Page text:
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|Title: ||Photography and Trauma in Photo-fiction: Literary Montage in the Writings of Jonathan Safran Foer, Aleksandar Hemon and W. G. Sebald|
|Authors: ||Mikulinsky, Romi|
|Advisor: ||Hutcheon, Linda|
Jonathan Safran Foer
W. G. Sebald
|Issue Date: ||22-Mar-2010|
|Abstract: ||Located on the interstice between Media Studies and Literary Theory, my dissertation explores the emerging genre of photo-fiction -- literary works that incorporate photographic images into the manuscripts -- and its impact on the commemoration of traumatic historical events. I argue that the way we represent and remember historical traumas is dependent on the media in which images emanating from these events are produced and circulated; put differently, the context of these images shapes our engagement with them. By examining literary works that incorporate photographs into their printed text, I explore textual and visual representations of historical trauma (such as the two World Wars, the Balkan wars of the Nineties, and 9/11).
The authors whose works I analyze (Jonathan Safran Foer, Aleksandar Hemon, W.G. Sebald) grant photography a new status: the inserted images transcend traditional “authentification strategies” and draw attention to the convergence of realism and indexicality featured by these photographs. These authors’ employment of photographs from various media (television, internet, printed press, encyclopedias and archives) questions not only the technical qualities of each medium but the veracity and accuracy of evidence. Photography’s capacity to secure and store information is put radically into question, not only because the new contexts of these images, but because of the manipulations and reconfigurations the movement between media has brought about.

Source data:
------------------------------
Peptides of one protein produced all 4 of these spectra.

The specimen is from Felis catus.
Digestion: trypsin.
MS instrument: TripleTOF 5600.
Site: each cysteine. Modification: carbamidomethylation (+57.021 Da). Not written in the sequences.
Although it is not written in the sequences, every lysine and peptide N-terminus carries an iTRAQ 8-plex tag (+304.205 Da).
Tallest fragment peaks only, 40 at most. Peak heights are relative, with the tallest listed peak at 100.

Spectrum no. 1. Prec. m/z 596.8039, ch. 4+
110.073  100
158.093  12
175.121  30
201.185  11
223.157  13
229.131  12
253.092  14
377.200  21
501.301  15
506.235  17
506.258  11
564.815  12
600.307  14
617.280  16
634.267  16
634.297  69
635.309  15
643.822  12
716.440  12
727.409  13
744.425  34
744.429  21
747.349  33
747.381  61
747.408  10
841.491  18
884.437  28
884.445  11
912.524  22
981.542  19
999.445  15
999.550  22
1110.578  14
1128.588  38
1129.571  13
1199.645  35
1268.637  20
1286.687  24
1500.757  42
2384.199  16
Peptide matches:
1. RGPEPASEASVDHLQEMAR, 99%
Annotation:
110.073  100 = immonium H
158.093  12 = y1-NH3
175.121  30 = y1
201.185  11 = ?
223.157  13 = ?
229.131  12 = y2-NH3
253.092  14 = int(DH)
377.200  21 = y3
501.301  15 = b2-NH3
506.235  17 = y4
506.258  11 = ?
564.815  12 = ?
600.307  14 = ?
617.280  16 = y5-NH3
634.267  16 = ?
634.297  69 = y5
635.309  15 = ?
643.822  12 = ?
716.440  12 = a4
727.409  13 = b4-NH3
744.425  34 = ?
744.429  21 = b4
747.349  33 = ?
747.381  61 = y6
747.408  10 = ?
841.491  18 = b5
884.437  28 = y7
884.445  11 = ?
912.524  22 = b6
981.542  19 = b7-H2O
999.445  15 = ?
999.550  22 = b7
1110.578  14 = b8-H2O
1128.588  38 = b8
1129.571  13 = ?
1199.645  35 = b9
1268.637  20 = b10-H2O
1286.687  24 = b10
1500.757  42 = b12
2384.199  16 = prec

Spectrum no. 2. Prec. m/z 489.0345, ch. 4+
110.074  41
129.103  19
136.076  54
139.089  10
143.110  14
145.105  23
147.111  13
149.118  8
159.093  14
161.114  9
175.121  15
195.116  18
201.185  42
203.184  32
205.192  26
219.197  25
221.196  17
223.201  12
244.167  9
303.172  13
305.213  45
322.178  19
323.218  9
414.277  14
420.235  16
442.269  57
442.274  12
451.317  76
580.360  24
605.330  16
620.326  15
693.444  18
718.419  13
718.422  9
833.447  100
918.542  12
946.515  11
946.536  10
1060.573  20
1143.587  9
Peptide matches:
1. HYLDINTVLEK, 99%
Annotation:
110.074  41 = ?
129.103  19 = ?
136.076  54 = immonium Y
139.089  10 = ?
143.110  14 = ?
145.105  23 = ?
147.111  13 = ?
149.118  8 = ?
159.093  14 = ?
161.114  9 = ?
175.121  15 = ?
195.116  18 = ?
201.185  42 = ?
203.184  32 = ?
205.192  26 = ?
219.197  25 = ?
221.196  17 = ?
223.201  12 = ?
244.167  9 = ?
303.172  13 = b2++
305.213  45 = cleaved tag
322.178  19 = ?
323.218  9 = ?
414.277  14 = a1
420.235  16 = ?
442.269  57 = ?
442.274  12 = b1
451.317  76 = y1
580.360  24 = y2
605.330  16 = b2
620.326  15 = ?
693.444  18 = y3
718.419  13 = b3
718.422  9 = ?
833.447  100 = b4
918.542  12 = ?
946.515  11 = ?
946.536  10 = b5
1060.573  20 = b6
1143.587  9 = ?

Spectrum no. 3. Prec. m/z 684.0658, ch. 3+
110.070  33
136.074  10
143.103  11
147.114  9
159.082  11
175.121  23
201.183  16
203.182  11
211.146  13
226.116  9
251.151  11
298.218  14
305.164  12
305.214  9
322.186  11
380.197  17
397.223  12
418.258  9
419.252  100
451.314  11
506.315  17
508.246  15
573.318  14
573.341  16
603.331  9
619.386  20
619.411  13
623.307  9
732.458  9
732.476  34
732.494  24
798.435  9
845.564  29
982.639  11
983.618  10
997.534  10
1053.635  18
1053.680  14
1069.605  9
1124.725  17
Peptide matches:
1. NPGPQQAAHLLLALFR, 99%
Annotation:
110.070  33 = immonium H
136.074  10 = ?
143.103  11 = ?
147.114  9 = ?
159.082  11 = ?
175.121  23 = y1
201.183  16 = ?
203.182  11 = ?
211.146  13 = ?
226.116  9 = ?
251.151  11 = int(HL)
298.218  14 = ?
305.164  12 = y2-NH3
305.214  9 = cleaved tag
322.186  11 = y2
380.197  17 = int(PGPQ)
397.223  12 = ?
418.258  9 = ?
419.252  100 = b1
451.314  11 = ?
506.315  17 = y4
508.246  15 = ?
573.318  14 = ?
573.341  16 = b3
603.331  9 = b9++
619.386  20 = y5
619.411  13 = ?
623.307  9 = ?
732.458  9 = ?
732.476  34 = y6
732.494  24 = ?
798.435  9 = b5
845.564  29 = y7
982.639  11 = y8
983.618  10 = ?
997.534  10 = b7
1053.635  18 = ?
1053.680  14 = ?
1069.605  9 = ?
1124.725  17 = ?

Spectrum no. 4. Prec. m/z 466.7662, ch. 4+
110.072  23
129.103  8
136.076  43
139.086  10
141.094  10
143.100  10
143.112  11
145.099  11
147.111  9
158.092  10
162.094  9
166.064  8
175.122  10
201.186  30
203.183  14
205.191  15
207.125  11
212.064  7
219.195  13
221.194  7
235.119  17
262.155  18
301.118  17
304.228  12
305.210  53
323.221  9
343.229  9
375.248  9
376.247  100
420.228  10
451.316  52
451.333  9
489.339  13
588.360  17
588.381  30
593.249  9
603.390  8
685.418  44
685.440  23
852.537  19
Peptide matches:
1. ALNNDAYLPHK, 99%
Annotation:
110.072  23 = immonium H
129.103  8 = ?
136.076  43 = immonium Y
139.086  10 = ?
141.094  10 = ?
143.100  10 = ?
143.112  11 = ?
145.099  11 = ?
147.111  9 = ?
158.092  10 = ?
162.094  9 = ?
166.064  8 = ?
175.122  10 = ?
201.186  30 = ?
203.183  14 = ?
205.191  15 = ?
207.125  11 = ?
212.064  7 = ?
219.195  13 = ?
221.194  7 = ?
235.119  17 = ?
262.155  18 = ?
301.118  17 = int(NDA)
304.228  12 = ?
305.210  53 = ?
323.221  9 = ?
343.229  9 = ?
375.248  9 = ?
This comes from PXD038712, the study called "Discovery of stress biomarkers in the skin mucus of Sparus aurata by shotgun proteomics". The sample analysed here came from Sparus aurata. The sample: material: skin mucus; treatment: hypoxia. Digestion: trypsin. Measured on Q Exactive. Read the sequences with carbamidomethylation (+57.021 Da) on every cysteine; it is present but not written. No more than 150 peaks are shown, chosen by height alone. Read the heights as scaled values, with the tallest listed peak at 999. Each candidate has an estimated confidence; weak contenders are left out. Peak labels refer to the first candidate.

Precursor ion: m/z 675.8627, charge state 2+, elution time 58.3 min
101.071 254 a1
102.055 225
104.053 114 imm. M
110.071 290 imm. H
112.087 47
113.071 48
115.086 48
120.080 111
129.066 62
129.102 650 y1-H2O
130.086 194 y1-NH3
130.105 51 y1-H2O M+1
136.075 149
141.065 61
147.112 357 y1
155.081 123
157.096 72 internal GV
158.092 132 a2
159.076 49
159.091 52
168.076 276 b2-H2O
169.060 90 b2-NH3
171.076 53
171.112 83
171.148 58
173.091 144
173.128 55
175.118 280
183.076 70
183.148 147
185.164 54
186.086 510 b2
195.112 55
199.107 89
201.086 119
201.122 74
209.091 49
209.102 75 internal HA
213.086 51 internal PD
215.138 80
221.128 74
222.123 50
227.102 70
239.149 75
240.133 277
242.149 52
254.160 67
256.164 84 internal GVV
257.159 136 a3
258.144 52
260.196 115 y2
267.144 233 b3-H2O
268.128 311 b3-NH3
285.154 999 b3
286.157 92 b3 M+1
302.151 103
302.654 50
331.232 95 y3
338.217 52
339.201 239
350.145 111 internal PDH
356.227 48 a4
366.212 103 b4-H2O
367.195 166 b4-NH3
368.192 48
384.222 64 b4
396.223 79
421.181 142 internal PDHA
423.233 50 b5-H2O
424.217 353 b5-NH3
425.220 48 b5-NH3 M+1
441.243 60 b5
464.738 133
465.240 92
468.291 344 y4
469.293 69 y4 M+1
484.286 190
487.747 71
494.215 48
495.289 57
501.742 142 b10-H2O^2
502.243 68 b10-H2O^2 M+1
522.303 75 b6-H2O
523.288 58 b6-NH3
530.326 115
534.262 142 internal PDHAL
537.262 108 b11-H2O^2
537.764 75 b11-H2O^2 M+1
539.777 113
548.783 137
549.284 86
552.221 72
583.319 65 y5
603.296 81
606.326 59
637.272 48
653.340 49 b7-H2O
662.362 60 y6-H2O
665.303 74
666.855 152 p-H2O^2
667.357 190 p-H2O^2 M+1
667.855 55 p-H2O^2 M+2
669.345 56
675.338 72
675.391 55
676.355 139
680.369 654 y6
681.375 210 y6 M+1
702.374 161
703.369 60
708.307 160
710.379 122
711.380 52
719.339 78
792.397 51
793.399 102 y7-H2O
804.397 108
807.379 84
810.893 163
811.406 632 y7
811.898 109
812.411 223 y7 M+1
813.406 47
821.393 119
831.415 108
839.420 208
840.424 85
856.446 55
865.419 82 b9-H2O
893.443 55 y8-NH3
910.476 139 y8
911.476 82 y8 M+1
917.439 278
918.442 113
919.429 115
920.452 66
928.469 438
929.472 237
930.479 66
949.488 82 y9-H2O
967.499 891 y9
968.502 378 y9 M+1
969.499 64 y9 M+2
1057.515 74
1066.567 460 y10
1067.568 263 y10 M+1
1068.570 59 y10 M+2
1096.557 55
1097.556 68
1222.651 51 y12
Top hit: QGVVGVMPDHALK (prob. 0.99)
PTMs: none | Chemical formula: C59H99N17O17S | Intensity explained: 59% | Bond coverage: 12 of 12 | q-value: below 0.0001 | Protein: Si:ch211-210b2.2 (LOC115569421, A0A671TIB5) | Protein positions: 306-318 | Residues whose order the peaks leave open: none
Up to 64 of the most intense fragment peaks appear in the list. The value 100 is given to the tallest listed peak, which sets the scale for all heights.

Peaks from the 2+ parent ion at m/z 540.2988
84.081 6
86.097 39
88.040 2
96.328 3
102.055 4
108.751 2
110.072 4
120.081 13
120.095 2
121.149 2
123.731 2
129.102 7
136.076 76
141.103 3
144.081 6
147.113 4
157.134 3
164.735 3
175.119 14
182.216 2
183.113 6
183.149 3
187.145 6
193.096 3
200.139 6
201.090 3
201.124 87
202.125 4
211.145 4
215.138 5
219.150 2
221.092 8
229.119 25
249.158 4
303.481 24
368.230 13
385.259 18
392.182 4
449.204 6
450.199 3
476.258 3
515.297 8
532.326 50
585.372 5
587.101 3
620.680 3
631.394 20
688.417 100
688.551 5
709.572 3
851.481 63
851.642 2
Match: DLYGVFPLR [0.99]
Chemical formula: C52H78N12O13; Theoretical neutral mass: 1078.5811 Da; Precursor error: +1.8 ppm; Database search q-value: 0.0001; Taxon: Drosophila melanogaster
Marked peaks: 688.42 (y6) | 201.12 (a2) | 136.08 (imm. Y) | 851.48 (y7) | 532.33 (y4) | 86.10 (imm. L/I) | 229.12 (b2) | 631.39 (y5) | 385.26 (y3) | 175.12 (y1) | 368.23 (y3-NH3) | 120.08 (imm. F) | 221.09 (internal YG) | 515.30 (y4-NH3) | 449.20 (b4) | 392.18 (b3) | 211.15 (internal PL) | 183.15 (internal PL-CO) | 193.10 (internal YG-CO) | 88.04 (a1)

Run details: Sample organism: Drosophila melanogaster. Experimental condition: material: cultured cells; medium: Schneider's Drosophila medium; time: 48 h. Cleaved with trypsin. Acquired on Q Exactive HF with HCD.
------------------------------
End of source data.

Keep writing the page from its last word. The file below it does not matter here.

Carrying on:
Drawing on Walter Benjamin’s concept of the literary montage, I suggest that literature provides an apt arena to examine the reception to images. By literary montage I mean the opening up of a new dimension in which visual and verbal elements are juxtaposed, and the disjunctions and gaps between them encourage readers to become active participants in the creation of narrative. Photo-fiction’s interplay between images and texts therefore not only sheds light on the mechanics of representation, but demand from its audience to reflect on the way we interpret and respond to historical traumas in a society saturated with images.|
|Appears in Collections:||Doctoral|
Department of English - Doctoral theses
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